mohave county courthouse
Mohave County Courthouse [Photo by Calvin Beale – USDA / Wikimedia.org]

Depending on who you ask, Monday’s ruling by a Mohave County judge is the end of a last-ditch effort to halt the popular election practice of no-excuse voting by mail approved by the Arizona Legislature some 30 years ago. Or it simply marks the beginning of another round of legal review toward banning the practice.

Those were the two main reactions Monday to Judge Lee Jantzen’s findings that the Arizona Legislature was not prohibited under the state’s Constitution from enacting voting laws in 1991 that have led to nearly 90 percent of voters receiving their ballot ahead of the main election day.

Read more by Terri Jo Neff >>

And that, according to Jantzen, was the only question he considered when ruling on a request by the Arizona Republican Party and its chair Kelli Ward to declare no-excuse main-in voting unconstitutional.

“It is important to note what this case is not about allegations of fraud in the voting process. It is not about politics. It is not even about whether the parties believe mail-in voting is appropriate,” Jantzen wrote in concluding that no-excuse voting by mail is lawful.

And he pointed to the same section of the Arizona Constitution relied on by Alex Kolodin and his associates in their arguments on behalf of Ward and the AZGOP – Article 7, Section 1 which states “all elections by the people shall be by ballot, or by such other method as may be prescribed by law; provided, that secrecy in voting shall be preserved.”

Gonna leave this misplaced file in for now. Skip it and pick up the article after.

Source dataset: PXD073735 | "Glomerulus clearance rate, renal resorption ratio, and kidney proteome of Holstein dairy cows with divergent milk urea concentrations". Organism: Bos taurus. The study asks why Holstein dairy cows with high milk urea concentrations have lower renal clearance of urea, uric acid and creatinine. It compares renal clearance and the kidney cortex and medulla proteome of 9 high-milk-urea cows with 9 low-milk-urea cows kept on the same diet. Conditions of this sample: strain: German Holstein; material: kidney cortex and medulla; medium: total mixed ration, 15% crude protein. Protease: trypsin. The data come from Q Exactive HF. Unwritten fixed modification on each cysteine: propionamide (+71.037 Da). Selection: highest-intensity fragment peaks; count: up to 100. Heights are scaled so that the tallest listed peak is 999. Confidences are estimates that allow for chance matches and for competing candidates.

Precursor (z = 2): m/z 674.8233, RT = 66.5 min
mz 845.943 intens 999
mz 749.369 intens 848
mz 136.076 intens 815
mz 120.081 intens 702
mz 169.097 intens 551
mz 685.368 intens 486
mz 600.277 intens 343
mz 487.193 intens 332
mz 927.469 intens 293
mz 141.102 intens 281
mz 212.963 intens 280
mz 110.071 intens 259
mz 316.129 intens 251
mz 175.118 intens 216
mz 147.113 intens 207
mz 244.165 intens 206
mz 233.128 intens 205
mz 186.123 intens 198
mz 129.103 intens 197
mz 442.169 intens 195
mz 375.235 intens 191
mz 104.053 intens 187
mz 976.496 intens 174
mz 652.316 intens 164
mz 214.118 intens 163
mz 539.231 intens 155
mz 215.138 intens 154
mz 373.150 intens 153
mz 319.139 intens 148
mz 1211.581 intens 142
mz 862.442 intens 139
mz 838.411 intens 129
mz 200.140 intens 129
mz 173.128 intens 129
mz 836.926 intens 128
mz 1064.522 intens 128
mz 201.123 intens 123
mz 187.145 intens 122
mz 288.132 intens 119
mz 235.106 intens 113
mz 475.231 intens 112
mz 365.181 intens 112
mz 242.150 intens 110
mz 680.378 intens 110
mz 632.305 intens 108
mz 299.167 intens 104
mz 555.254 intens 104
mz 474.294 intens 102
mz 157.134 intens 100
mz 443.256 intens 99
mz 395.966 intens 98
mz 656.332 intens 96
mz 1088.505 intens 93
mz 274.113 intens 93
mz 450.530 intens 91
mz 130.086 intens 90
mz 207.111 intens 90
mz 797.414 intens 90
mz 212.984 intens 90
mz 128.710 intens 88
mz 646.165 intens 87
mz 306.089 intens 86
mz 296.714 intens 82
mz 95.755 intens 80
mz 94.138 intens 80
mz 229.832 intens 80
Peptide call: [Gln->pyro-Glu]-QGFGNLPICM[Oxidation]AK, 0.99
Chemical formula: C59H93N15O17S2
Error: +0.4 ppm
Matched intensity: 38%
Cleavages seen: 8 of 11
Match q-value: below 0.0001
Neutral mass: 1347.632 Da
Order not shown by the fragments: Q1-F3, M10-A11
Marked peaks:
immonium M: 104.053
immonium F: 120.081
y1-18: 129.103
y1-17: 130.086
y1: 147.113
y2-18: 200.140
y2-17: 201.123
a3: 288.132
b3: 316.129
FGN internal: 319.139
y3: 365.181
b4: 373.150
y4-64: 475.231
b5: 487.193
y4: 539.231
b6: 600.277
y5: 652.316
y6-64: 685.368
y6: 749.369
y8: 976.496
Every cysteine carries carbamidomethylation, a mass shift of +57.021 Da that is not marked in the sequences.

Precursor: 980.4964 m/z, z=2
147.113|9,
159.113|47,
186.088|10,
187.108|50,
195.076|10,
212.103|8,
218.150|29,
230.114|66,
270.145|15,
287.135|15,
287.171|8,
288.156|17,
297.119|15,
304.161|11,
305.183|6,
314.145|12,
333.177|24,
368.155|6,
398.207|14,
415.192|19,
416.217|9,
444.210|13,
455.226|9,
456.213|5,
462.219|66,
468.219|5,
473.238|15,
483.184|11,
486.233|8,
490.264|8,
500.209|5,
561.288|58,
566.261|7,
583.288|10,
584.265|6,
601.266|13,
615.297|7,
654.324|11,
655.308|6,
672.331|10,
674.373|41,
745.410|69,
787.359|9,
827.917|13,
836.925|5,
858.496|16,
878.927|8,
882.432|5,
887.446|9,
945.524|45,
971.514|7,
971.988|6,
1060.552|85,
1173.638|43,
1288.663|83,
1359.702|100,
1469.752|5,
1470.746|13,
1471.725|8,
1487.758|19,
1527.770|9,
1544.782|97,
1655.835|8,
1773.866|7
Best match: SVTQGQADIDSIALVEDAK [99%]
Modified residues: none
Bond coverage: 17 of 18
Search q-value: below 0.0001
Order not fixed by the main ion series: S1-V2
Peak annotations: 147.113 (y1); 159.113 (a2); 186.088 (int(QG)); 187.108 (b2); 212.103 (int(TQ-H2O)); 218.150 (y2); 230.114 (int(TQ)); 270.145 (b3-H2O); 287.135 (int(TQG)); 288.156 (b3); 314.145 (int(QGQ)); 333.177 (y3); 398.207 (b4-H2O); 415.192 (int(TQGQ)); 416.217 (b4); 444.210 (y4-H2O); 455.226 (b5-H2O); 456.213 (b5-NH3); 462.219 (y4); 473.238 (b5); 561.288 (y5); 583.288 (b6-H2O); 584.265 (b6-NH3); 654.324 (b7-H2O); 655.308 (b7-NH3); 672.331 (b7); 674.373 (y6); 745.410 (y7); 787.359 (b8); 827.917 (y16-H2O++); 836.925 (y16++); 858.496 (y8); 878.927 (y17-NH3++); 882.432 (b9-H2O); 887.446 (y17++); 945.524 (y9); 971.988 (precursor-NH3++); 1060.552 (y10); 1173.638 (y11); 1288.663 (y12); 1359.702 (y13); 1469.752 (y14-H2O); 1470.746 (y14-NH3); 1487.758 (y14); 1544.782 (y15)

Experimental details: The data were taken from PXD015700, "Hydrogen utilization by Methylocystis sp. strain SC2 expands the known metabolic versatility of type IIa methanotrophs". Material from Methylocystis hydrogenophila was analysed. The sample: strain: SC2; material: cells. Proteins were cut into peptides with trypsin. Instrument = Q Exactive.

The plaintiffs argued that unfettered voting by mail does not provide sufficient secrecy to preserve the integrity of an election. However, Jantzen ruled Article 7, Section 1 does not prohibit mail-in ballots and it also specifically allows for new voting laws to be enacted based on the ”by such other method” language.

The only criteria for whatever method of voting is utilized is that secrecy in voting must be preserved, Jantzen wrote.

“The statutes allowing no-excuse mail-in voting set forth procedural safeguards to prevent ballot tampering and, more importantly, to the question before this Court to maintain secrecy in voting,” Jantzen wrote. “Secrecy in voting being preserved is as an element of the no-excuse mail-in ballot voting statutes approved in Arizona in 1991.”

Those statutes took effect in January 1992.

The AZGOP lawsuit named Arizona Secretary of State Katie Hobbs, the State of Arizona, and all 15 elected county recorders as defendants in their official capacity. Each recorder had the option of being designated an active or a nominal party, depending on whether they wanted to actively take a position for or against the AZGOP’s efforts.

Jantzen listened to a few hours of oral arguments on June 3 in support of the various written pleadings filed with the court.  He denied the AZGOP’s application to show cause and denied their motion for a preliminary injunction which may have thrown a major monkey wrench into how the 2022 General Election would be conducted.

Once Jantzen signs a formal judgment then the plaintiffs can appeal his ruling. That scenario has been expected since the Arizona Supreme Court refused in April to hear a similar legal challenge due in part to not having a factual record from a lower court to consider.

The order signed by Chief Justice Robert Brutinel noted the AZGOP was not precluded from pursuing the challenge in one of the state’s 15 state courts. Mohave County appears to have been chosen as that is where Ward resides.

After the ruling, Ward gave a media statement suggesting an appeal was imminent. However, not all Republican lawmakers are on board with her strategy.

“This continues to be an utterly bizarre strategy by the State GOP,” Sen. T.J. Shope (R-Coolidge) tweeted. “Get over it, our voters vote via Early Ballot in droves! Losing elections and court cases seem to be the only desire by Party ‘leadership.’”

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